How to fill the massive cybersecurity workforce shortage (+video)
Cybersecurity skills are in growing demand, but decreasing supply. Key takeaways from an event Passcode hosted in Washington about closing the skills gap.
Michael Bonfigli/The Christian Science Monitor
As many as a million jobs in cybersecurity remain unfilled around the world – but somehow, the massive shortfall in skilled talent hasn’t made it any easier to break into the field, especially for women, millennials, and people of color.
That challenge has led the government, schools, and companies to think outside the box in efforts to bring on new talent. Top officials from the Department of Homeland Security have traveled to hacker conferences such as Black Hat and DEF CON to recruit talent. In January, Vice President Joe Biden and Energy Secretary announced a that the federal government would budget $25 million to train students at historically black colleges for cyber jobs. There are also a slew of degree and certificate programs available for people hoping to jump into this often high-paying field.
Those efforts are a start, but they aren’t likely to fix the deficit of cyber professionals in the near future.
On Wednesday, Passcode and the National Cybersecurity Alliance (NCSA) hosted an event in Washington featuring officials from the Department of Homeland Security and companies such as Raytheon and Symantec talking about ways to address the skill shortfall in both the government and private sector. The full video of the event is available here.
Here are three things we learned:
1. Creativity is key
One way to bring in new talent at the student level: Create fun challenges, not just homework. Arizona State University, for instance, gives students the opportunity to engage in team hacking competitions, poke around the Dark Web, and engage in other sorts of behavior that could typically be considered mischief.
Curiosity is a sign of great things to come, said Nadya Bliss, director of the school’s Global Security Initiative, which offers programs in cybersecurity at the undergraduate, graduate, and PhD level. "If [a student] actually [starts out] as a hacker, that may actually lead to someone who does very sophisticated problem solving," Ms. Bliss said. "[That] elevates to leading a team and hacking a big project which potentially leads to a leadership position."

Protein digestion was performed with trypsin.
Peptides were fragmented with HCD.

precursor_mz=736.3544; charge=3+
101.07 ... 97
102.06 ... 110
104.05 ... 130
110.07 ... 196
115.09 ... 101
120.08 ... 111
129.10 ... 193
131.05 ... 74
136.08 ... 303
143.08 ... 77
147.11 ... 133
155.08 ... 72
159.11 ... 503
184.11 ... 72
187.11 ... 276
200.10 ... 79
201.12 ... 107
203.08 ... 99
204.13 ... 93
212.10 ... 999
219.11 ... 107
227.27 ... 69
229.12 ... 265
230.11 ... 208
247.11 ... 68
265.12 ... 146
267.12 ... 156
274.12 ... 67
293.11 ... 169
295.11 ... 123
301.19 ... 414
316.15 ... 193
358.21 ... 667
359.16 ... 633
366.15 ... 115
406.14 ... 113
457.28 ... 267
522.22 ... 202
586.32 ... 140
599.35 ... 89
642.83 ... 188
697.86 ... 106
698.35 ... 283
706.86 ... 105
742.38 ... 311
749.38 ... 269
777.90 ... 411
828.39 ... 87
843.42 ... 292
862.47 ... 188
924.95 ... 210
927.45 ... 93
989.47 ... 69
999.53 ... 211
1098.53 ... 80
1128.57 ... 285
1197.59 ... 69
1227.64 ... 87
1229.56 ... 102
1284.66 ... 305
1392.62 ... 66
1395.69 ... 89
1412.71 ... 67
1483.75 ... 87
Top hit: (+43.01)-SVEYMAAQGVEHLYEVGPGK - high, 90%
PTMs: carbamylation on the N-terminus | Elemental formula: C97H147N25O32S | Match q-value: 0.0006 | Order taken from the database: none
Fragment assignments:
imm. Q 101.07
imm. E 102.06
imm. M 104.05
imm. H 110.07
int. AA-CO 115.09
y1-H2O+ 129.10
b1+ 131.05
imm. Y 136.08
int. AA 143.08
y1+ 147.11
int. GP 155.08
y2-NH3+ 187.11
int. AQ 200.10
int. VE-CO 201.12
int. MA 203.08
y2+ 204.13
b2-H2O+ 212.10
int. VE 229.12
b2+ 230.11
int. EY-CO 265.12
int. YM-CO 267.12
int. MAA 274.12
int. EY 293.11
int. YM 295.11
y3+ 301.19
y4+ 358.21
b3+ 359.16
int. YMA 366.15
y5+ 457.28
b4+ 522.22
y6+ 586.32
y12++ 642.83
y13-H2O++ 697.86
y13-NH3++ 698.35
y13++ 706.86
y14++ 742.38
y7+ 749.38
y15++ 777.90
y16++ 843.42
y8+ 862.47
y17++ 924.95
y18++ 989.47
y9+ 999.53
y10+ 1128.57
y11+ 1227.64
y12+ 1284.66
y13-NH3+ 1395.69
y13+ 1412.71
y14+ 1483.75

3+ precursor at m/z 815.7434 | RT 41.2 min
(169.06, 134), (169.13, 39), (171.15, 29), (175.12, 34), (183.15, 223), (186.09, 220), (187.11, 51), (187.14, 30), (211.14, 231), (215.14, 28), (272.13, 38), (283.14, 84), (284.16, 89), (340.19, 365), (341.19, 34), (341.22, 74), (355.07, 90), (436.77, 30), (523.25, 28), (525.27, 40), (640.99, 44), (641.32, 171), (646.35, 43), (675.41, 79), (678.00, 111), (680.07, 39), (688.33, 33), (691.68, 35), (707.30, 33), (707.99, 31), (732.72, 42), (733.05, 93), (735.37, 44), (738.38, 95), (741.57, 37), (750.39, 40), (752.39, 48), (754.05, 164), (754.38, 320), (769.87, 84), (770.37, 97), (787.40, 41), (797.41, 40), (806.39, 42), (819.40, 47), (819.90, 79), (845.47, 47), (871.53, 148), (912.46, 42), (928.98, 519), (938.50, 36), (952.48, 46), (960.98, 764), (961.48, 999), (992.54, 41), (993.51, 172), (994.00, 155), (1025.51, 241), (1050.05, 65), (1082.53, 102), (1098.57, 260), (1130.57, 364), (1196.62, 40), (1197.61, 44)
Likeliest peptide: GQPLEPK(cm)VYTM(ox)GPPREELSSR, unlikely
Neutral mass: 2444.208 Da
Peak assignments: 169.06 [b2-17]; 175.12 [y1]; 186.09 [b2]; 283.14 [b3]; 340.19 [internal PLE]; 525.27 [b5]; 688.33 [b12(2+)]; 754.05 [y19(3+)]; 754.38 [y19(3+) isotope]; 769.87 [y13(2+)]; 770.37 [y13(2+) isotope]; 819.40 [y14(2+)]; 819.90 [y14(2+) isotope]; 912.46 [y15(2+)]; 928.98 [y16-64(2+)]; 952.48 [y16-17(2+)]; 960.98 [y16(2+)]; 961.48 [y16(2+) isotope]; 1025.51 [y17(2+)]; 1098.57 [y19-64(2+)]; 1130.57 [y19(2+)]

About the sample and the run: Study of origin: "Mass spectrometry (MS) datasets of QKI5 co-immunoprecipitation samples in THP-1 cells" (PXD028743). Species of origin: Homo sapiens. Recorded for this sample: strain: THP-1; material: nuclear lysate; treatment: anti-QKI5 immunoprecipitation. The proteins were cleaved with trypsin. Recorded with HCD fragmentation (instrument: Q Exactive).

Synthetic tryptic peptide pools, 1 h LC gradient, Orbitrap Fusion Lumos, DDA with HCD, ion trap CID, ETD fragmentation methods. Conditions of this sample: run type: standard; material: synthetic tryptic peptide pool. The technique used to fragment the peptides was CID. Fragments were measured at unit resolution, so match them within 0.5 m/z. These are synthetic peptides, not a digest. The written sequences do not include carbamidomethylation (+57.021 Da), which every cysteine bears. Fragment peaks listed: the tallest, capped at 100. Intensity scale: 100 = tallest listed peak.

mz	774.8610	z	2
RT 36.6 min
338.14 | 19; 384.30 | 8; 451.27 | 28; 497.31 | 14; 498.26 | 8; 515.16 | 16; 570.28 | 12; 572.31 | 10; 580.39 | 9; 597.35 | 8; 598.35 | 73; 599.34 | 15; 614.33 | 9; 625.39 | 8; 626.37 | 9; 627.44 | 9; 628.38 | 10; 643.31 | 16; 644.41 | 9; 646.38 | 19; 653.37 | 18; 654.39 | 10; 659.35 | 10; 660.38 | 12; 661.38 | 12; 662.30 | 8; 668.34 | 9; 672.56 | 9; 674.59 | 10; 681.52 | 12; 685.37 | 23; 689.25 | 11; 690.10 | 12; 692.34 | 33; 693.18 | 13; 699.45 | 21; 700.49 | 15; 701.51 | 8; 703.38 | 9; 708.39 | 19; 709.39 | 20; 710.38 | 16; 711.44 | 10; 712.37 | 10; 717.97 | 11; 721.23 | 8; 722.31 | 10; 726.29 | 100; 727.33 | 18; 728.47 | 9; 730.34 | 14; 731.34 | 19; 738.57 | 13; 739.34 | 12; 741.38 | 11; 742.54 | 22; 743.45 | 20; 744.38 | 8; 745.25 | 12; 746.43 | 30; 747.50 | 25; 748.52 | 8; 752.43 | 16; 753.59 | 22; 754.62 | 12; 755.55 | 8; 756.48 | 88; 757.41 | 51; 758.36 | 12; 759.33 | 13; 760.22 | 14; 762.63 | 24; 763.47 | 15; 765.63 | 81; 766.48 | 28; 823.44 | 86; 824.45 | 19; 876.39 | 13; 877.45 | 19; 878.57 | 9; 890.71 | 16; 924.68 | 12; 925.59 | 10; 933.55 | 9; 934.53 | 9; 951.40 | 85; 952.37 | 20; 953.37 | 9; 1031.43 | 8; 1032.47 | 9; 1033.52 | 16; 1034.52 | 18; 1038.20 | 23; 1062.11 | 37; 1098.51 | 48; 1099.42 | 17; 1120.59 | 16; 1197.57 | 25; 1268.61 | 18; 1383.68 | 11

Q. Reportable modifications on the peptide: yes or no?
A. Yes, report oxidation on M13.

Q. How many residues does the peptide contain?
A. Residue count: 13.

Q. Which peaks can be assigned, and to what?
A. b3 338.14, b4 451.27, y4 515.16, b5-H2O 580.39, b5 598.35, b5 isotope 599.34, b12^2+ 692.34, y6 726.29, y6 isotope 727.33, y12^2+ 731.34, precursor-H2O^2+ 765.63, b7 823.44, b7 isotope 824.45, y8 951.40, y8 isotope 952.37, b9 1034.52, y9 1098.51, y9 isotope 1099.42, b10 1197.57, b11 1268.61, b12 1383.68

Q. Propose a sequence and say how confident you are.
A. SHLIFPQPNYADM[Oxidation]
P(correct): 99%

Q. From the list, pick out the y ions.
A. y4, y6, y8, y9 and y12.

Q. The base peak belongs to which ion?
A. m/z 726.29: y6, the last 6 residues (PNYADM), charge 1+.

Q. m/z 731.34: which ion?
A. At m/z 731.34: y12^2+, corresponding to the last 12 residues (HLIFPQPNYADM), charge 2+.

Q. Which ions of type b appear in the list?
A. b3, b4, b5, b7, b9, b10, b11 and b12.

2. Industry partnerships help
But even though schools have gone far beyond book learning, more academic opportunities haven’t made the workforce more diverse. A study commissioned by Raytheon and NCSA released earlier this week shows a significant gender gap in terms of cyber education among a random sample of young adults aged 18 to 26 in a dozen countries. More than 74 percent of women polled didn’t think they had enough opportunities to study cybersecurity, compared to just 57 percent of men.
Cecily Joseph, vice president for corporate responsibility and chief diversity officer at Symantec, which offers several pipelines that train students and young professionals, acknowledged that the company couldn’t hire everyone it trains in those programs. Symantec only has a limited number of slots, Ms. Joseph said, so it needs industry to scoop up some of that talent and make sure the newly qualified workers get jobs.
"We’re not going to be successful without industry being a partner along the way," Joseph said. "Because it's other companies that are providing internship opportunities, it's nonprofits that are our training partners, providing training and curriculum guidance along the way."
Diversity can also be improved, according to Lisa Foreman Jiggetts, the founder of the Women’s Society of Cyberjutsu, a nonprofit designed to get women into cybersecurity jobs, by finding alternative means of hiring, such as mentorship and training programs.
3. Trust is essential
Hiring hackers isn’t as simple as it sounds. To work at the Department of Homeland Security or a big contractor such as Raytheon, technologists need to get through extensive background checks, adding to the recruiting headache for both sides.
"[The] majority of our cyber professionals have at least a top secret security clearance," said Darren Burton, vice president of Human Resources at Raytheon. "So to be able to find people that have the skills, and also have the kind of ethical behavior and the ability to be able to get the kind of clearances we need makes it that much more difficult." Even though there are opportunities to do government work outside of the cleared space, Burton acknowledged that they can be few and far between.
To build trust, Ben Scribner, director of the Department of Homeland Security’s National Cybersecurity Professionalization and Workforce Development program, said both the government and contractors need to engage with tech-savvy youngsters before they’re drawn into black hat hacker communities. That could mean doing outreach when in middle school and high school, before the allure of joining a hacker community takes over.